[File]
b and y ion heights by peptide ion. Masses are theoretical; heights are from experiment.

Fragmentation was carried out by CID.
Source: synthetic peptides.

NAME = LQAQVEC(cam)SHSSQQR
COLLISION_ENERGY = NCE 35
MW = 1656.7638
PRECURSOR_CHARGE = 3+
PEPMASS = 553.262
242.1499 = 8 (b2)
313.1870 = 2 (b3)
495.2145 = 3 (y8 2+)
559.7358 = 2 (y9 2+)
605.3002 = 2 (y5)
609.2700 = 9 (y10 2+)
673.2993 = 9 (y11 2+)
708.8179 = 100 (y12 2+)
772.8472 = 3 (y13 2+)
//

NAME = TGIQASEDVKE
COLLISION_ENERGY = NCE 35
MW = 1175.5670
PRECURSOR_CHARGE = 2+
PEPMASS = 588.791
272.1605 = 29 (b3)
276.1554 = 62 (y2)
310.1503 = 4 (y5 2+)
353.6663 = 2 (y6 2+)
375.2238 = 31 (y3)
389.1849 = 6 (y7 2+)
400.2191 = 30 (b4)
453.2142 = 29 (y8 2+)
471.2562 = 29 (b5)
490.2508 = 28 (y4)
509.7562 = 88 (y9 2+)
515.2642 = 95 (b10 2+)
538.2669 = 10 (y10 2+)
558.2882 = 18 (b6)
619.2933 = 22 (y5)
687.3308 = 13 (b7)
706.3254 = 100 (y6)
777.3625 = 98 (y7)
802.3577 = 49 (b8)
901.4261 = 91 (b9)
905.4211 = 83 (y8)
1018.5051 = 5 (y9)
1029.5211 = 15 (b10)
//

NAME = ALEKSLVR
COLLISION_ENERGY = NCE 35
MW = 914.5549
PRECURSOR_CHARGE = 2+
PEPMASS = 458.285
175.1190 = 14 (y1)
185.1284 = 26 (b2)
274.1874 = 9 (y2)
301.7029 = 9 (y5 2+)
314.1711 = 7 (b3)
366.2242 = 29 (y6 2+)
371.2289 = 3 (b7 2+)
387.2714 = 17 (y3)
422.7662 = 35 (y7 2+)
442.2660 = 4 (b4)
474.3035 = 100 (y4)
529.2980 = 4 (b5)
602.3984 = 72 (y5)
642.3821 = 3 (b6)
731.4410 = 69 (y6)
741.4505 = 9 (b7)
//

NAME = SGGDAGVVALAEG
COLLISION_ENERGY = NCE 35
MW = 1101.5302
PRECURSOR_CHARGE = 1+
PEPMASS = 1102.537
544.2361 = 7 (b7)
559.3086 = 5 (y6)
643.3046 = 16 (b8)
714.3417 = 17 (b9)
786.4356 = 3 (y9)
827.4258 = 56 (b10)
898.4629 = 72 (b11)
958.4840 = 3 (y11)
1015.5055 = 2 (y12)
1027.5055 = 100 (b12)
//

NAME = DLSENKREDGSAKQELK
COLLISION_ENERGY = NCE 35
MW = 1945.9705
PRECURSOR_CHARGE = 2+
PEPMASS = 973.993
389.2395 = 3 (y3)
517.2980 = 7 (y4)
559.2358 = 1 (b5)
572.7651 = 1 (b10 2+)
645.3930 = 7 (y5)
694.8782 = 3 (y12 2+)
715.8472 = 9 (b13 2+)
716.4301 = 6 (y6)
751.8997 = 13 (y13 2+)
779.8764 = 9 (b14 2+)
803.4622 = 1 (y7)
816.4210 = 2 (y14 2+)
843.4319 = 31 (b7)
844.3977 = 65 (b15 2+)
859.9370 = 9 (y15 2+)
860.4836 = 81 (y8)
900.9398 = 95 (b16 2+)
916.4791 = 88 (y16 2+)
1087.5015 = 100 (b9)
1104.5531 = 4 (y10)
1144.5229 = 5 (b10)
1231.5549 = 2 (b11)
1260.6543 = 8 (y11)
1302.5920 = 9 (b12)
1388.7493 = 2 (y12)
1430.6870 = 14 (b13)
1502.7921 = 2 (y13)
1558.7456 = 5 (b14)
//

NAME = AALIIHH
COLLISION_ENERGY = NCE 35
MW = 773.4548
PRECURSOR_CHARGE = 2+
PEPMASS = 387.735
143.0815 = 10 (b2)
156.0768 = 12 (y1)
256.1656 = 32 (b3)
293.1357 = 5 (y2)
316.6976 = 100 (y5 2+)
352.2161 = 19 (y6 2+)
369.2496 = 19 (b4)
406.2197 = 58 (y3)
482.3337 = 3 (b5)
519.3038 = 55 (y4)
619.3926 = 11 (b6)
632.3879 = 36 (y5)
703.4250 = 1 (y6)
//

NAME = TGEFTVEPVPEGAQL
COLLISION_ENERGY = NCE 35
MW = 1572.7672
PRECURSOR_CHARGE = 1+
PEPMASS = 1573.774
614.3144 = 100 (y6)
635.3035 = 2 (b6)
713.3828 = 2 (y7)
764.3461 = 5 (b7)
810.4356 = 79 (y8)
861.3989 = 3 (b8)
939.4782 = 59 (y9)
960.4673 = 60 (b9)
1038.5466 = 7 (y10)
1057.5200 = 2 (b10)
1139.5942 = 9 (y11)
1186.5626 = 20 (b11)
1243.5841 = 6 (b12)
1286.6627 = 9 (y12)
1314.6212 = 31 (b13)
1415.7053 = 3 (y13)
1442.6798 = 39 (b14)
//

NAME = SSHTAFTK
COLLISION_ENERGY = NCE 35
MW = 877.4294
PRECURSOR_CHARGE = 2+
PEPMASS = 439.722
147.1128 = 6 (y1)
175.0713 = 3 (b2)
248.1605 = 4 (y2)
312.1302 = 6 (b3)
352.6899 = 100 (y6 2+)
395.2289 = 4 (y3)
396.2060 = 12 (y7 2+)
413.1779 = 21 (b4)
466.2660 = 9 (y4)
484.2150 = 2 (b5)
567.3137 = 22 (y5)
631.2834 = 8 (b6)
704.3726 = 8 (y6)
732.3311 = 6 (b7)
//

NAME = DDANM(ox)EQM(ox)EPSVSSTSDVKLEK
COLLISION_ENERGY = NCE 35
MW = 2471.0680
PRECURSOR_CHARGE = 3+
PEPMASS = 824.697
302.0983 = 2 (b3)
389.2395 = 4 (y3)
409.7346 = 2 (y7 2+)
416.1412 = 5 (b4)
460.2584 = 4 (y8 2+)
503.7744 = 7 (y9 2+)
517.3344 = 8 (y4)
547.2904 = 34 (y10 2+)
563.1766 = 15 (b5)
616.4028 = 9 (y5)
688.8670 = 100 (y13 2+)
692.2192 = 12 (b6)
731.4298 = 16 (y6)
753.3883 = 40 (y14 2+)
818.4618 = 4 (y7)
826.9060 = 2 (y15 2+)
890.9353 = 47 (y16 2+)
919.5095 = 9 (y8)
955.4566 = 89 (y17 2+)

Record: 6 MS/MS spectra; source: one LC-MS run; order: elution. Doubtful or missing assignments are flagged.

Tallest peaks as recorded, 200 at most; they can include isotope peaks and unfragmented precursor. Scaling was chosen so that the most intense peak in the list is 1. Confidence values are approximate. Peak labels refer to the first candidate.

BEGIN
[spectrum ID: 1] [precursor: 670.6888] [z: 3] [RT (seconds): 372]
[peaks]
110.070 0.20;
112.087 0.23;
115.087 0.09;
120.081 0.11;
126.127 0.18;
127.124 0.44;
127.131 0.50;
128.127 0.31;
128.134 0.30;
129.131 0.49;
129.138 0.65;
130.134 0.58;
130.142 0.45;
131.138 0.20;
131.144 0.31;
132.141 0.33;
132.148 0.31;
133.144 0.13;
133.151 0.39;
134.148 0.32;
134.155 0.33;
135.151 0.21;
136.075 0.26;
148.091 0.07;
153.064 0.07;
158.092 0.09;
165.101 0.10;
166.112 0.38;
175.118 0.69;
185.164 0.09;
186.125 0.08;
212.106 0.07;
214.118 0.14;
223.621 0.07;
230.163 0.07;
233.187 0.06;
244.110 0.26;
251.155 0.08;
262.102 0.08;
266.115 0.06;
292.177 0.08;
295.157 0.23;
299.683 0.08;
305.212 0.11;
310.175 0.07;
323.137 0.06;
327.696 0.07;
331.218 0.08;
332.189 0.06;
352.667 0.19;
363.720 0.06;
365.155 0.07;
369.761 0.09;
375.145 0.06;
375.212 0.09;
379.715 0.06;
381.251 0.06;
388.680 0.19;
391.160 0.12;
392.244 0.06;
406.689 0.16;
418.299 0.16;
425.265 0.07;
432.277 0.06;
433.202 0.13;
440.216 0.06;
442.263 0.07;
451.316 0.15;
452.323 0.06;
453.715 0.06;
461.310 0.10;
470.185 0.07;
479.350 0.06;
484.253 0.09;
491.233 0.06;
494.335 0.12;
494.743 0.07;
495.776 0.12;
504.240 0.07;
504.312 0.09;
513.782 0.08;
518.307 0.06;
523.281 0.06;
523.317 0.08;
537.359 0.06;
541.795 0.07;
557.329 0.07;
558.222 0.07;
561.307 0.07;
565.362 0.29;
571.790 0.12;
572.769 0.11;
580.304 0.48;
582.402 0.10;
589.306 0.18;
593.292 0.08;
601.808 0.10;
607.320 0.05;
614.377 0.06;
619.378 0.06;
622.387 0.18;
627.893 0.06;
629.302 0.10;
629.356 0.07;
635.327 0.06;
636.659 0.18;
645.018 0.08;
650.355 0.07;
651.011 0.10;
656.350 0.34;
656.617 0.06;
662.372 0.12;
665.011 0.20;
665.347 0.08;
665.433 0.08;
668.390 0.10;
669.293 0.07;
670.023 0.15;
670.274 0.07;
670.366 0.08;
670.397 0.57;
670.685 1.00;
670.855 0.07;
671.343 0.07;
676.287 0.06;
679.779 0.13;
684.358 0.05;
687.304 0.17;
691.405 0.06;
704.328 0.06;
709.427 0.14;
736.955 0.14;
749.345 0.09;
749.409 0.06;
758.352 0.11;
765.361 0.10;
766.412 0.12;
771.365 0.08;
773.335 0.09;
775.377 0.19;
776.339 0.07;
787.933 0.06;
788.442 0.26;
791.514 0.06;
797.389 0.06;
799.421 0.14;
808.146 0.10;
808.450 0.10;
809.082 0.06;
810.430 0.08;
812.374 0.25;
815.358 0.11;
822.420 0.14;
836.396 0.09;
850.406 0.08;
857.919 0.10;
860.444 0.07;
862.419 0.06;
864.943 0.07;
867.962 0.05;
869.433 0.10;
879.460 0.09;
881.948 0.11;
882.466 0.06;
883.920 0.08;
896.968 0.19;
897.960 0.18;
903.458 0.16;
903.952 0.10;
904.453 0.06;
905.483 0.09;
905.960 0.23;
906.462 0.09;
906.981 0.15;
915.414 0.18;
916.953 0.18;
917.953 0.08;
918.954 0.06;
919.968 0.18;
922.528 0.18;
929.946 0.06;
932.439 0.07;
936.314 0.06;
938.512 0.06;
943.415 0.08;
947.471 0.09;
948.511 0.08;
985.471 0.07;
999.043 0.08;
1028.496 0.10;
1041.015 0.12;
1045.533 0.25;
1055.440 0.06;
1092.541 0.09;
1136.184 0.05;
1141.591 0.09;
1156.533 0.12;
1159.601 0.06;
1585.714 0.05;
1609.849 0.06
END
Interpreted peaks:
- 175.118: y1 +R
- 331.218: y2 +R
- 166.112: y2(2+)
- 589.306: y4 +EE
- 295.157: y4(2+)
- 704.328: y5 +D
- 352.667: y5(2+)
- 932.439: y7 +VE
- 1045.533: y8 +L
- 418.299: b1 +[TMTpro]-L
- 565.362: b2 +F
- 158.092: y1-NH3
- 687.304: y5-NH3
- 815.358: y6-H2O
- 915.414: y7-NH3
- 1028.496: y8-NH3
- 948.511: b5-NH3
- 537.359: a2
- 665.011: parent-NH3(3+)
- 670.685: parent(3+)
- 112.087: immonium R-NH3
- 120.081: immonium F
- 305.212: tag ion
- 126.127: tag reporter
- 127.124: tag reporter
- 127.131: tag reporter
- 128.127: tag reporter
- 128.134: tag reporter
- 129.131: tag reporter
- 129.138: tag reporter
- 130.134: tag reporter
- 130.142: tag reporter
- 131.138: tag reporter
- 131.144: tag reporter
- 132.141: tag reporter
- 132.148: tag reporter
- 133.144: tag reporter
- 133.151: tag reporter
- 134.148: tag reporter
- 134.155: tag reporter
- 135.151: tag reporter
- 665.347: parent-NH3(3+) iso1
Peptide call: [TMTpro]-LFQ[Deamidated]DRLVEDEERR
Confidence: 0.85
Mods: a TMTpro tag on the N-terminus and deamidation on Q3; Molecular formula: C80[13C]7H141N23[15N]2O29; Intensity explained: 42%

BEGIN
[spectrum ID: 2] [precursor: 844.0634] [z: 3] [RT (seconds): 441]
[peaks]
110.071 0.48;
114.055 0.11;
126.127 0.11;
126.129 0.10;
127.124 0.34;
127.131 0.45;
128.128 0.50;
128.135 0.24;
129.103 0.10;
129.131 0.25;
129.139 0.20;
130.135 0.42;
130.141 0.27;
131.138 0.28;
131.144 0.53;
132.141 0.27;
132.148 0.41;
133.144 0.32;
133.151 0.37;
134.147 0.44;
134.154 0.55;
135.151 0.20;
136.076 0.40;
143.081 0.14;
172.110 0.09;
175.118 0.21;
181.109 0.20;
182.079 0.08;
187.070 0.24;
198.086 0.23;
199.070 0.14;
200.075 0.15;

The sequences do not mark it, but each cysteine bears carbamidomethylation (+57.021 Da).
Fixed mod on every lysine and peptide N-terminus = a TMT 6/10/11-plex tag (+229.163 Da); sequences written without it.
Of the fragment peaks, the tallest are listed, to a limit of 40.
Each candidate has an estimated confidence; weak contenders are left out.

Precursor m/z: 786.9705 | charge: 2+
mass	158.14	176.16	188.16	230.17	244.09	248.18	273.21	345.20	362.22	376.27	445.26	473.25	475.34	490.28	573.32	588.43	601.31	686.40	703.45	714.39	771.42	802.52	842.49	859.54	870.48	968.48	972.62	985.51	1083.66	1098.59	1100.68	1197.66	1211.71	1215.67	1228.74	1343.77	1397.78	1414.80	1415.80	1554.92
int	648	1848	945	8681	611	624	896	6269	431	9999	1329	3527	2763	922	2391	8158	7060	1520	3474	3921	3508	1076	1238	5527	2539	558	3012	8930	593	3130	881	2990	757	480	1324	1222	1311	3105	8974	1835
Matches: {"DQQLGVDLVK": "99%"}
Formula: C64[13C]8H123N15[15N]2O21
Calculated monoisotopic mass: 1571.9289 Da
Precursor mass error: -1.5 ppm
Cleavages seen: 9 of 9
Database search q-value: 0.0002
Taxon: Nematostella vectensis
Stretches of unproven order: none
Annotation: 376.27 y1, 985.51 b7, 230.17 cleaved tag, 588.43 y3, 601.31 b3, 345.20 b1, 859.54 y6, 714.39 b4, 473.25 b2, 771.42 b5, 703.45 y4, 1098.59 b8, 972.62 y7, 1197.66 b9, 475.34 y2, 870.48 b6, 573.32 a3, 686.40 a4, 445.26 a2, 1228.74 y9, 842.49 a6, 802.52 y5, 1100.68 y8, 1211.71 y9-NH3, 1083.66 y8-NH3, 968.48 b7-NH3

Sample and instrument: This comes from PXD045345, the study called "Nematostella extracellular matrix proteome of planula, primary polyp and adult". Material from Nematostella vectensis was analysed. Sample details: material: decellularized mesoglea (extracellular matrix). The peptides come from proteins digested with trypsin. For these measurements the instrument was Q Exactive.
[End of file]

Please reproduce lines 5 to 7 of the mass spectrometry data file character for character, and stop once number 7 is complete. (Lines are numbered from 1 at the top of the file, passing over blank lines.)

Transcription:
COLLISION_ENERGY = NCE 35
MW = 1656.7638
PRECURSOR_CHARGE = 3+